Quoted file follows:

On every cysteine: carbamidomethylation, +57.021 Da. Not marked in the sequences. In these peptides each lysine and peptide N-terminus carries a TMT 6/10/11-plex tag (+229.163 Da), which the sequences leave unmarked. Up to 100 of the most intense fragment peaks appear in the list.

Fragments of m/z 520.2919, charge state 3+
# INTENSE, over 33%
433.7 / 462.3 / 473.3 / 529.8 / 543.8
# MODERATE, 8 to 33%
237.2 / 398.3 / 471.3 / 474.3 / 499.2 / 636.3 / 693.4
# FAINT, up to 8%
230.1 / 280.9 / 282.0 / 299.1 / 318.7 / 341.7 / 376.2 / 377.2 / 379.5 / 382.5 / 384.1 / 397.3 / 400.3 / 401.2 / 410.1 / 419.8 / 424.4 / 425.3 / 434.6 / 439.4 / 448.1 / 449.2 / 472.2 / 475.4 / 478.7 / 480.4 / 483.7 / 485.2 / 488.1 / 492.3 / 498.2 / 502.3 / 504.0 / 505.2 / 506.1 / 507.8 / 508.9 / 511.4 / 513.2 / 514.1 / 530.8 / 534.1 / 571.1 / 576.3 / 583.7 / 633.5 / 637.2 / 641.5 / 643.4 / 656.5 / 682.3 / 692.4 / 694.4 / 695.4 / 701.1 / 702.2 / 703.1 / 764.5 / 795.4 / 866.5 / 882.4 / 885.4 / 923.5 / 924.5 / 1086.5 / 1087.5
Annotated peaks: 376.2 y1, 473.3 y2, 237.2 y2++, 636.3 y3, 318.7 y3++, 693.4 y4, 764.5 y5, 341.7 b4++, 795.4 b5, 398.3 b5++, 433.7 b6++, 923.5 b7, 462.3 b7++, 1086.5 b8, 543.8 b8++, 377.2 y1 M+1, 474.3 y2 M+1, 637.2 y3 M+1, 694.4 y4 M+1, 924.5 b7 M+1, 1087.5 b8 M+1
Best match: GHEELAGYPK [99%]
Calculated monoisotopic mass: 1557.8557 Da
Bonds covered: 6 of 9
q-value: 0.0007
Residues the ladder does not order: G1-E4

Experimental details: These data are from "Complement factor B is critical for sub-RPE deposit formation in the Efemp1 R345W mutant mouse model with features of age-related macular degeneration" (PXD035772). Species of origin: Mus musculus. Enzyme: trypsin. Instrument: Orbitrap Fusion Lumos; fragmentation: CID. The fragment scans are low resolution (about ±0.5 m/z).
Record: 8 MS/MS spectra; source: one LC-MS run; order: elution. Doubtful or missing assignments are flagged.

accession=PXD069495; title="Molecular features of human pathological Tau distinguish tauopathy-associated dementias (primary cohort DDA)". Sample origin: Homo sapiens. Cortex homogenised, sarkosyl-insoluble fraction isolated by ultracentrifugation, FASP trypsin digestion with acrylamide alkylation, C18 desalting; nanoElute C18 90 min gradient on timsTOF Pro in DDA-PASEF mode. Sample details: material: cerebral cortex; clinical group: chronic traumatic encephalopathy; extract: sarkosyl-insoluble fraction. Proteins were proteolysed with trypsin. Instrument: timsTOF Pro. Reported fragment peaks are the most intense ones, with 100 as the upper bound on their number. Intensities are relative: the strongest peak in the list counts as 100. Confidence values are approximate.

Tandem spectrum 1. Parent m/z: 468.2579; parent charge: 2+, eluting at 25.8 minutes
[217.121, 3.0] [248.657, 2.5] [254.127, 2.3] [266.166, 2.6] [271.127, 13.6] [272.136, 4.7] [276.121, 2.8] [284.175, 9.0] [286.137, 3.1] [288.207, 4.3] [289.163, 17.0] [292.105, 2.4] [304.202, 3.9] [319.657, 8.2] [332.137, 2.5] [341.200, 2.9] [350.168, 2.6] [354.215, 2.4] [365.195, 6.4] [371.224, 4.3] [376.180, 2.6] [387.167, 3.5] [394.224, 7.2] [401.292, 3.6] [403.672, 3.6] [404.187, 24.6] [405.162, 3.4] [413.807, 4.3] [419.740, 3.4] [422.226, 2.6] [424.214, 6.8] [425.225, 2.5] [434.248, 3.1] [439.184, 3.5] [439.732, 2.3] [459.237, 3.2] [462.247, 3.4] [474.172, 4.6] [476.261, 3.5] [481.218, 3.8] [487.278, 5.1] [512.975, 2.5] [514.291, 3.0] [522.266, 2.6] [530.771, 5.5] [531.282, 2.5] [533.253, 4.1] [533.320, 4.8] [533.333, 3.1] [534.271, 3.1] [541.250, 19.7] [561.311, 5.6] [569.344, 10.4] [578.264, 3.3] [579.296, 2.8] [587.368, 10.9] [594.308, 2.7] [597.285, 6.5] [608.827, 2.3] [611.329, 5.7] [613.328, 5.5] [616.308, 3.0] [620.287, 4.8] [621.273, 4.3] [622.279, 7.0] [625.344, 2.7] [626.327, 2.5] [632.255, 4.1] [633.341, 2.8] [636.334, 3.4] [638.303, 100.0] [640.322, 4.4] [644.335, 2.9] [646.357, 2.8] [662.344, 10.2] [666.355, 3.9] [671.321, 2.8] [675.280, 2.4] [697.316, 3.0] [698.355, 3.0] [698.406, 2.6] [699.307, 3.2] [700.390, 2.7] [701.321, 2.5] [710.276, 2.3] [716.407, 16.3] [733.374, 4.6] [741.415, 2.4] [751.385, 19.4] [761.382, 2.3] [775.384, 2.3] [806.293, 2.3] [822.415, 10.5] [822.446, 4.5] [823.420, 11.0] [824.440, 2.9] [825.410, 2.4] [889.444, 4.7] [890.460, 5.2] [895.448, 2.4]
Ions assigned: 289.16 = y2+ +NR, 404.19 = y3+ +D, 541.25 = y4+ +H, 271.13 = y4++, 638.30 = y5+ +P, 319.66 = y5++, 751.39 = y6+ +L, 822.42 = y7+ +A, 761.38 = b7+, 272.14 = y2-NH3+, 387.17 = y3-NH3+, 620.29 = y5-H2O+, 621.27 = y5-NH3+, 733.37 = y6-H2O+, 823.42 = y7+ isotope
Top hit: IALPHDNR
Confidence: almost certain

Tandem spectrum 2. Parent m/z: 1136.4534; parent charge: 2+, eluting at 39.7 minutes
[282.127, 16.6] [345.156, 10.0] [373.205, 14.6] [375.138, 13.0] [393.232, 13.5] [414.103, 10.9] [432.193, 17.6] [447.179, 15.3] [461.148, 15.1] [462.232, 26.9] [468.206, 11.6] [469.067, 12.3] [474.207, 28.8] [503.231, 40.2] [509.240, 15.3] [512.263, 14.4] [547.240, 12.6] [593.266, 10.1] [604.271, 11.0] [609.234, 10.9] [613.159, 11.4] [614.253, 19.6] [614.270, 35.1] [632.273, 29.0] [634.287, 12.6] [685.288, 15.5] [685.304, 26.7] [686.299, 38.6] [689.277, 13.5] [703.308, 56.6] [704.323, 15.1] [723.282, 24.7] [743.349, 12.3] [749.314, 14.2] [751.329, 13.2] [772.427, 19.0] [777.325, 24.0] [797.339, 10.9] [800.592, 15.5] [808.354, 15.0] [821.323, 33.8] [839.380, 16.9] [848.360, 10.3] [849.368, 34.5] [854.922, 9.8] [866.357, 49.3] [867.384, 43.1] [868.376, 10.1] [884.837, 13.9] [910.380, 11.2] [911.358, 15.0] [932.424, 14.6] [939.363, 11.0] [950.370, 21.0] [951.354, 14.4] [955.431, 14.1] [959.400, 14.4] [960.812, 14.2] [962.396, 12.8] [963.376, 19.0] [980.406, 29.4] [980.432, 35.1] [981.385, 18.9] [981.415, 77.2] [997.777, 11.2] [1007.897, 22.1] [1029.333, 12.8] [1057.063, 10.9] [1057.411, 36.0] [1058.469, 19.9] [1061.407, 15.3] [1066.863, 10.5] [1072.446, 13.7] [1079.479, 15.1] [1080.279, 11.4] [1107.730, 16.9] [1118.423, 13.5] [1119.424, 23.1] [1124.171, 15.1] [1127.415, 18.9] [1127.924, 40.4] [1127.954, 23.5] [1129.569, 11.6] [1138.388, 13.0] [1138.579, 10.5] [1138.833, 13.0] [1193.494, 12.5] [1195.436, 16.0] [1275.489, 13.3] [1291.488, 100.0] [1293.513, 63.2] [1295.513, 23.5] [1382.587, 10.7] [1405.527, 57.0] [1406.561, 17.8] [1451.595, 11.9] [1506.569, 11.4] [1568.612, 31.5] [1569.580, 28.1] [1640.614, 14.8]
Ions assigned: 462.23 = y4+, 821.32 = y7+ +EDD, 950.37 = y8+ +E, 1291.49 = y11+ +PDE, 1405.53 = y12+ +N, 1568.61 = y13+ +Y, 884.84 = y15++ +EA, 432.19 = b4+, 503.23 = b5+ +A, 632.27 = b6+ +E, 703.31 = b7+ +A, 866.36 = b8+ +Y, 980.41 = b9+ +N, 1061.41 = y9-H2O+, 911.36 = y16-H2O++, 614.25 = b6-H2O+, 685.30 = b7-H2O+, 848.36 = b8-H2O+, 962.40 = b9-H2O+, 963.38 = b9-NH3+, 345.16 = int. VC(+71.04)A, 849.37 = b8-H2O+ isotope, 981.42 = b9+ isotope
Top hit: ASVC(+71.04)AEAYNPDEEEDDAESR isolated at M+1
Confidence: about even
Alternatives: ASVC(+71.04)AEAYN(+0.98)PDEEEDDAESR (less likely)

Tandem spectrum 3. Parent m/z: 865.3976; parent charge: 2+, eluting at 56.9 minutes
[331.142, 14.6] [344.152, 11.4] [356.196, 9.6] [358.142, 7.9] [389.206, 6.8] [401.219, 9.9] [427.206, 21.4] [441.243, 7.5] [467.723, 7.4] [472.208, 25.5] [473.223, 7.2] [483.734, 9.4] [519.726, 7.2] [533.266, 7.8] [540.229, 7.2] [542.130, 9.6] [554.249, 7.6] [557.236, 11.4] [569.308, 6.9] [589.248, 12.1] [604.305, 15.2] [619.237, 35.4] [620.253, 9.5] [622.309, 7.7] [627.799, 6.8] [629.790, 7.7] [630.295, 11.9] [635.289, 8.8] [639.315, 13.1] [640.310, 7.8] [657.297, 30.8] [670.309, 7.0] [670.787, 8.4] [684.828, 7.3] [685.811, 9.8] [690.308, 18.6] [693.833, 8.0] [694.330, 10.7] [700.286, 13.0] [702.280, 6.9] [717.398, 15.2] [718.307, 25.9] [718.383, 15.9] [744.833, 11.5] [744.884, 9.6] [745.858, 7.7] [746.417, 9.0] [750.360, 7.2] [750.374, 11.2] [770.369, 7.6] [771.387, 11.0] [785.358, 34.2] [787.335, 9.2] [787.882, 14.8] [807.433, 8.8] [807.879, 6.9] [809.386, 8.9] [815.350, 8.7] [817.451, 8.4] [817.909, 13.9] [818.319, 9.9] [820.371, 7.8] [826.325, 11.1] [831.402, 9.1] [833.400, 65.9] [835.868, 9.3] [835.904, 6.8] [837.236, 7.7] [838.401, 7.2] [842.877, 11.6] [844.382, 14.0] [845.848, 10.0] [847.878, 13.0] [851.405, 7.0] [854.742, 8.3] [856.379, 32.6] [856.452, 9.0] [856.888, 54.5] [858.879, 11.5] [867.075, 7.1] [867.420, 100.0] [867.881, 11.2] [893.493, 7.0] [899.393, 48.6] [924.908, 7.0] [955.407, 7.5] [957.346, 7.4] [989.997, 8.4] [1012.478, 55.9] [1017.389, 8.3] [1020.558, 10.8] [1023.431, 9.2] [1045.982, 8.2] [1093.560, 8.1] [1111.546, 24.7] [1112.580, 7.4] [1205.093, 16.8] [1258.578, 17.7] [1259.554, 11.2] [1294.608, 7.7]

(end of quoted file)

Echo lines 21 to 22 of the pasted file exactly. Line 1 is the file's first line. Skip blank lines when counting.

Top hit: IALPHDNR
Confidence: almost certain